These findings, which are consistent with those reported in a previous natural history study called NARCOMS, suggest an ascending order of motor function deterioration in MS patients, and may help in understanding the underlying mechanisms of MS progression.
The study, “Ten-year disease progression in multiple sclerosis: walking declines more rapidly than arm and hand function,” was published in the journal Multiple Sclerosis and Related Disorders.
Over the course of MS, people typically experience a decline in motor function. This can lead to impaired mobility, affecting walking and daily activities, and arm and hand dysfunction that could hamper the use of utensils and walking aids.
Data from NARCOMS, a natural history study following more than 35,000 MS patients in North America, showed that problems in mobility were more frequently reported (59%) than were those with hand function (40%) at 10 years following a diagnosis.
“The foregoing suggests that walking declines more rapidly than arm and hand function in [MS patients] in the years after diagnosis,” the researchers wrote.
Previous studies also suggest that MS-associated neurodegenerative processes start earlier in people with progressive forms of the disease than in those with relapsing MS.
“However, to date, no longitudinal cohort studies have directly compared the decline in leg function with arm function,” the researchers wrote, noting that whether these declines are more pronounced in a specific MS type also remains unclear.
Researchers at the MS Center Amsterdam of the Amsterdam University Medical Centers, in the Netherlands, evaluated the decline in leg and arm function in MS patients over the first 10 years post-diagnosis.
This was part of the Functional Prognosis Multiple Sclerosis study, which followed 156 people newly diagnosed with MS (less than six months), who were recruited at five neurology clinics in that country between 1998 and 2000.
Participants were systematically examined seven times: at the study’s beginning (baseline), at six months, and at one, two, three, six and 10 years.
Leg function was assessed using the 10-meter timed walking test, in which patients were asked to walk as fast and safe as possible for a delineated 10 meters (about 3.3 feet). Arm and hand function were evaluated with the Action Research Arm test (ARAT), while hand dexterity was assessed through the Nine-hole peg test.
Participants’ median age was 37.1 years, more than half (64.7%) were women, and most (82.1%) were diagnosed with a relapsing form of MS. Eighteen (11.5%) patients used a walking aid at baseline.
After 10 years, 107 patients were still in the study and 96 of them had completed all seven predefined, periodic assessments.
Results showed that progressive MS patients had an earlier and faster decline in both leg function and hand dexterity, compared with those with relapsing MS forms.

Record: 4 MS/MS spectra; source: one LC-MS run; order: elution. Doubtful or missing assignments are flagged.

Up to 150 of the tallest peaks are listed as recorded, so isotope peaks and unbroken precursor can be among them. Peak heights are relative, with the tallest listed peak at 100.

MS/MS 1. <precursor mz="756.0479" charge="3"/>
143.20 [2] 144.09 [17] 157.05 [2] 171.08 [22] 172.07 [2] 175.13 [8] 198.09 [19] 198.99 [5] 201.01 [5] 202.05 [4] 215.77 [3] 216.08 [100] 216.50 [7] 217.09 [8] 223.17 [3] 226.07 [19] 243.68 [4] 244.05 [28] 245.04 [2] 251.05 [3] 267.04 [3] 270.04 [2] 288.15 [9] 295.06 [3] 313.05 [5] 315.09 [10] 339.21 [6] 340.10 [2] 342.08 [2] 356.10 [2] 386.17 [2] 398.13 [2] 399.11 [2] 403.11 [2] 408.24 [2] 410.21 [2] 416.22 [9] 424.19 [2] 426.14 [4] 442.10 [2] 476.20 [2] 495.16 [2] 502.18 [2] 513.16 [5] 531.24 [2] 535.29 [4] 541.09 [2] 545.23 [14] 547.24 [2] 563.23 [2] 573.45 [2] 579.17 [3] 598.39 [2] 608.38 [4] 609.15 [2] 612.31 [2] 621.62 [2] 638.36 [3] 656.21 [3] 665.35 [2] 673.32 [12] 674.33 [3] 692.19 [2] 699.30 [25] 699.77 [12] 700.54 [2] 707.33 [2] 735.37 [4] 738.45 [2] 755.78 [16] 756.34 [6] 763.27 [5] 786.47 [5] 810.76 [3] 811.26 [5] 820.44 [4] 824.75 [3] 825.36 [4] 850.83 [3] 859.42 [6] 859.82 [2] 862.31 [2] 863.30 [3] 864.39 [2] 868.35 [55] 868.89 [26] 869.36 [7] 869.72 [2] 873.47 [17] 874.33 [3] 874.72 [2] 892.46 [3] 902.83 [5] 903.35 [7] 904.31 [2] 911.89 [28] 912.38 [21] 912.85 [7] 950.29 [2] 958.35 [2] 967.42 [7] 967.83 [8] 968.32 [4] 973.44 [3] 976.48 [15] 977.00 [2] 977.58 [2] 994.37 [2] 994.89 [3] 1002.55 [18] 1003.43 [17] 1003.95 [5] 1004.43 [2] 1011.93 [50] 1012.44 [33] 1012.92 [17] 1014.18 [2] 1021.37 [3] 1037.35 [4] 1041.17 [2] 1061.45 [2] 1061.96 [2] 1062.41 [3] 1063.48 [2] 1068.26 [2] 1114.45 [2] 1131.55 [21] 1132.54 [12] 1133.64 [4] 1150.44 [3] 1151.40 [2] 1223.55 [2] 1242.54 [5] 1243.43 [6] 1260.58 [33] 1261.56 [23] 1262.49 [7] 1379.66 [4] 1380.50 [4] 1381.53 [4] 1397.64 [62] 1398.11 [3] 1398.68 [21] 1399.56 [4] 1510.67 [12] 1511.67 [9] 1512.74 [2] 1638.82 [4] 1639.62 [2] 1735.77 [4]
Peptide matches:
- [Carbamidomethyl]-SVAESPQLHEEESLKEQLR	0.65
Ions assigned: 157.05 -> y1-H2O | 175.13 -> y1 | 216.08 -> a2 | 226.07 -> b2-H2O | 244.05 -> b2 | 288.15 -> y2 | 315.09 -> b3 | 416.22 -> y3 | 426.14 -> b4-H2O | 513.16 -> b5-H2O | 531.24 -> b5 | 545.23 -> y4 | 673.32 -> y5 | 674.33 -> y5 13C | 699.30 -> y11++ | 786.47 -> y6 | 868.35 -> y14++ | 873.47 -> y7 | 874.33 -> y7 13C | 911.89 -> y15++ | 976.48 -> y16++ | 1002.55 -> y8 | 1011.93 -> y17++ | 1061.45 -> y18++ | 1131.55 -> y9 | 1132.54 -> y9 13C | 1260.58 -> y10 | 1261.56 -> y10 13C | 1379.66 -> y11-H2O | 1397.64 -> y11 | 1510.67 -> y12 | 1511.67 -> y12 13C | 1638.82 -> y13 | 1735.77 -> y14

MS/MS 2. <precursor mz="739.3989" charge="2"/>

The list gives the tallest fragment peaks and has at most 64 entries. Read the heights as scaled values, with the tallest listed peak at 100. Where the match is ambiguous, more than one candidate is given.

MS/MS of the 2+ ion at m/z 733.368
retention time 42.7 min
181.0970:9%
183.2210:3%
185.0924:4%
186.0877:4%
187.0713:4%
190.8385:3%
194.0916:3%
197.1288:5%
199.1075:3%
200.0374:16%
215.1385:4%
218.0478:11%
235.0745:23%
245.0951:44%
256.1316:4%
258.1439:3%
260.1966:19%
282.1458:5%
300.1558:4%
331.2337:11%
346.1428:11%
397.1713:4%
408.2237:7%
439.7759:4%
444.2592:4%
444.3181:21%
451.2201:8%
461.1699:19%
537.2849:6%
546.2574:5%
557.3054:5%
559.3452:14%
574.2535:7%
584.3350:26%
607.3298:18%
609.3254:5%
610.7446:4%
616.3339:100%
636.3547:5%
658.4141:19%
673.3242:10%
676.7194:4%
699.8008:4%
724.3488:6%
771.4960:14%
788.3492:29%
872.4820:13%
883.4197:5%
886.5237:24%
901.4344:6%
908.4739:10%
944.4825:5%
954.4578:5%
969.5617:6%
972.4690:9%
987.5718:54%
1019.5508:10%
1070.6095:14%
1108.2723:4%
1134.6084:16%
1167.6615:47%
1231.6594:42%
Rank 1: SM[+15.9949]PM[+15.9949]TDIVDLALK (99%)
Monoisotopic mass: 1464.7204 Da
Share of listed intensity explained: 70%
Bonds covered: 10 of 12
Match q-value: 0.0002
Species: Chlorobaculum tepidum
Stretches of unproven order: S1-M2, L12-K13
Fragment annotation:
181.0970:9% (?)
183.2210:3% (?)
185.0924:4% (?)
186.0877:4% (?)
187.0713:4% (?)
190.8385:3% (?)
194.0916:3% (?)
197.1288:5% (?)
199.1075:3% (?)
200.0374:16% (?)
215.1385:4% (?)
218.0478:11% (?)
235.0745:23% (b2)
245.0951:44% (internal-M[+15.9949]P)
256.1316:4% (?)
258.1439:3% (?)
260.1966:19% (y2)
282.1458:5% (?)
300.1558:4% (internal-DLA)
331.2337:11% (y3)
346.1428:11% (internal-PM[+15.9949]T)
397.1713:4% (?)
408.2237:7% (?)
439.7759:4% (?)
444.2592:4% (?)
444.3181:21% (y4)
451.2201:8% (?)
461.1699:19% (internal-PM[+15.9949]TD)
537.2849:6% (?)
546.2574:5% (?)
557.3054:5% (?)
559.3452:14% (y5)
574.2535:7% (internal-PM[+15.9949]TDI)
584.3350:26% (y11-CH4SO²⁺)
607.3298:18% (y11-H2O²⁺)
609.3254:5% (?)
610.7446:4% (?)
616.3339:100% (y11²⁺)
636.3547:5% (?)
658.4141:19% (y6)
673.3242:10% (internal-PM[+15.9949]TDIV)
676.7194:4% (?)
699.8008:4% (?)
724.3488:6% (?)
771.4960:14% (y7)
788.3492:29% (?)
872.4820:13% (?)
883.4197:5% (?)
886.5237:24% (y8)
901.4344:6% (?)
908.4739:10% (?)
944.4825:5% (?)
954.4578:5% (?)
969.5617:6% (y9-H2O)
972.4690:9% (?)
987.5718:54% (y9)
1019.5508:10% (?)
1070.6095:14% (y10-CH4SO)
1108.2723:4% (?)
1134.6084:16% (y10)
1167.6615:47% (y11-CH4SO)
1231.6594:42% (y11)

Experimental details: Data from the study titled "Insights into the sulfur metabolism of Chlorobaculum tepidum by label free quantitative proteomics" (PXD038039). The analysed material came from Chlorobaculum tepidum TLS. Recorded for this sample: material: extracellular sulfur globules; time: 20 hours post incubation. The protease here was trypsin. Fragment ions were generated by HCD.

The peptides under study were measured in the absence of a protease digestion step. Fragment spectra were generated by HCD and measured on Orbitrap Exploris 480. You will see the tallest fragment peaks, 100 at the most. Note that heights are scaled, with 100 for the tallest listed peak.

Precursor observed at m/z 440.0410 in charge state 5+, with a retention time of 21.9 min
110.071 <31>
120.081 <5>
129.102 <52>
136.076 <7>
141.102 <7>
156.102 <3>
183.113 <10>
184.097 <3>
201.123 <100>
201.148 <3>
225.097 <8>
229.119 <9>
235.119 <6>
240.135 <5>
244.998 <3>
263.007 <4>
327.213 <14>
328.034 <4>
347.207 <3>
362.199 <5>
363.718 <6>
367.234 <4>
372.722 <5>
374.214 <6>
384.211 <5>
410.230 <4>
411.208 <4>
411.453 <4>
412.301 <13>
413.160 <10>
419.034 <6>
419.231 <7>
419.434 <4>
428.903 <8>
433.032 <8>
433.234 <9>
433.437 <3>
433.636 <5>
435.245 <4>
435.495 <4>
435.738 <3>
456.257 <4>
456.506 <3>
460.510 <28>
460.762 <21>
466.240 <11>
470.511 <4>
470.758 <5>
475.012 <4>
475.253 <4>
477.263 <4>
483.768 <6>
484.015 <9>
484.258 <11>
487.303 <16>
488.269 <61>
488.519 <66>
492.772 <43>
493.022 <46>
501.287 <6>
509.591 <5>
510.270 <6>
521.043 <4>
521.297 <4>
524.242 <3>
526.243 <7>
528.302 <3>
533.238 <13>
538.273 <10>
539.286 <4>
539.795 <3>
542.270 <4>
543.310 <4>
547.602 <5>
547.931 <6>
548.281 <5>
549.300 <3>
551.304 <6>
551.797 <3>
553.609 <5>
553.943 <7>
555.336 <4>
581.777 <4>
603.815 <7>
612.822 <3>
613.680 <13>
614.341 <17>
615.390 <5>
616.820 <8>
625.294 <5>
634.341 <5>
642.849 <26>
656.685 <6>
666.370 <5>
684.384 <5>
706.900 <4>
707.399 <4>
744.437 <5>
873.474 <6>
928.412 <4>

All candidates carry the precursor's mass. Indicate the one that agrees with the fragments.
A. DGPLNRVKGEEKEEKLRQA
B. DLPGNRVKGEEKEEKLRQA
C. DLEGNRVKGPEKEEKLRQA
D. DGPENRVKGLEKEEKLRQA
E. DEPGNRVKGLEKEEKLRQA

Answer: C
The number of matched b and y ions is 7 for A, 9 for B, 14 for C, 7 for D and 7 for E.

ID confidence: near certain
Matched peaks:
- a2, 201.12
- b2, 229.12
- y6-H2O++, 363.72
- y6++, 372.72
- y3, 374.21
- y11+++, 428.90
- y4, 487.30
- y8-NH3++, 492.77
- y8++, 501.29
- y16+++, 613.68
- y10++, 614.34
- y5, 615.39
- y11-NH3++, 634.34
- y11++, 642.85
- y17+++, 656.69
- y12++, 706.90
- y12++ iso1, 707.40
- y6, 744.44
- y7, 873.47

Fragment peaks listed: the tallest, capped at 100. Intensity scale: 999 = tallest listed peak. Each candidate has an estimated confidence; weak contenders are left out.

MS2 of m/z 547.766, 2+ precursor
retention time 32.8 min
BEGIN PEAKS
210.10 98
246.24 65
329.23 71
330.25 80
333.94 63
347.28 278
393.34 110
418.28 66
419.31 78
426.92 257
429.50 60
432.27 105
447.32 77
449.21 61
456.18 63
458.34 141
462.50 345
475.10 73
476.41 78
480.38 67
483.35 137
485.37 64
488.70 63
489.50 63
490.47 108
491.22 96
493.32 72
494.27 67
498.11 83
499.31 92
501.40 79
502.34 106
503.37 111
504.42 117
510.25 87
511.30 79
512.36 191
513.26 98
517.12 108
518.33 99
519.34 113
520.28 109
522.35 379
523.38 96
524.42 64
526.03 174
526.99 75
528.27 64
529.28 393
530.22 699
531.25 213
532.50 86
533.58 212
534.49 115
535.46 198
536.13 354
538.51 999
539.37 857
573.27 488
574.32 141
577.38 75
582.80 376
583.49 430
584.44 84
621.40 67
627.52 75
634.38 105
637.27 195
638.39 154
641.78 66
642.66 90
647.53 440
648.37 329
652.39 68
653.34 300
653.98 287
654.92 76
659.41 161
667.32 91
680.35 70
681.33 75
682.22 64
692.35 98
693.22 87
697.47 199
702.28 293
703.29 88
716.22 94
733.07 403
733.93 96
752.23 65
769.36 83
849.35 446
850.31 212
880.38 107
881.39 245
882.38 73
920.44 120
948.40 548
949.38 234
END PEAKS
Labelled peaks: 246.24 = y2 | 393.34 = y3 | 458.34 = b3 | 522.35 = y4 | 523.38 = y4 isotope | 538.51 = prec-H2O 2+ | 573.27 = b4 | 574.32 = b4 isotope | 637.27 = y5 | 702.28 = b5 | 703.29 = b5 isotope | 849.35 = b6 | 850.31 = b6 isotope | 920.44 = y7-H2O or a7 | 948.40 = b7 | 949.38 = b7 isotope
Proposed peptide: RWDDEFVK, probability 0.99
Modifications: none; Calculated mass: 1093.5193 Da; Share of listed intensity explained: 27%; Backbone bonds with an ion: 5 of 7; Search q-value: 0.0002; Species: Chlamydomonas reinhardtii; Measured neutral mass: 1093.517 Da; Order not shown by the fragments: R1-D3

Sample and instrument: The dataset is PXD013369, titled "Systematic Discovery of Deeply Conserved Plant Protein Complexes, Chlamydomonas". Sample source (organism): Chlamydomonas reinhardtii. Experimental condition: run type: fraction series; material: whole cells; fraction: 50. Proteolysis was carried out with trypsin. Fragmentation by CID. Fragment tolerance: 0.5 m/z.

Arm and hand functioning changed only slightly over time in both MS types, which may reflect ARAT’s poor sensitivity to functional impairment in the first 10 years of this disease, the researchers noted.
Fine motor hand skills, measured through the nine-hole peg test, changed significantly over time, with a faster rate of change in the progressive group than in the relapsing group.
Leg function also declined earlier and faster over these 10 years than arm and hand function in MS patients, particularly in those with progressive MS.
Leg function started to deteriorate faster than upper body function beginning at three years post-diagnosis in progressive MS patients, and beginning at six years in relapsing MS patients. At 10 years, the difference between leg and hand function was statistically significant in both patient groups.
“It seems that progressive motor dysfunction occurs in ascending order; leg function is impacted first, with arm function affected at a later stage,” the researchers wrote, noting that there is still no clear explanation for this progression.
This functional difference may be due to greater damage among the longest nerve connections, those between the brain and the lower limbs in MS patients, they hypothesized.
Overall, “this is the first longitudinal study that shows that walking declines earlier and more rapidly than arm and hand function in patients with MS,” the team concluded.
The researchers emphasized that future studies are needed to confirm these findings and to assess the role of neurodegeneration on long nerve connections, and its influence on this potentially ascending functional deterioration in MS patients.
This type of information may help clinicians make a better prognosis of the expected level of functioning in this patient population, they added.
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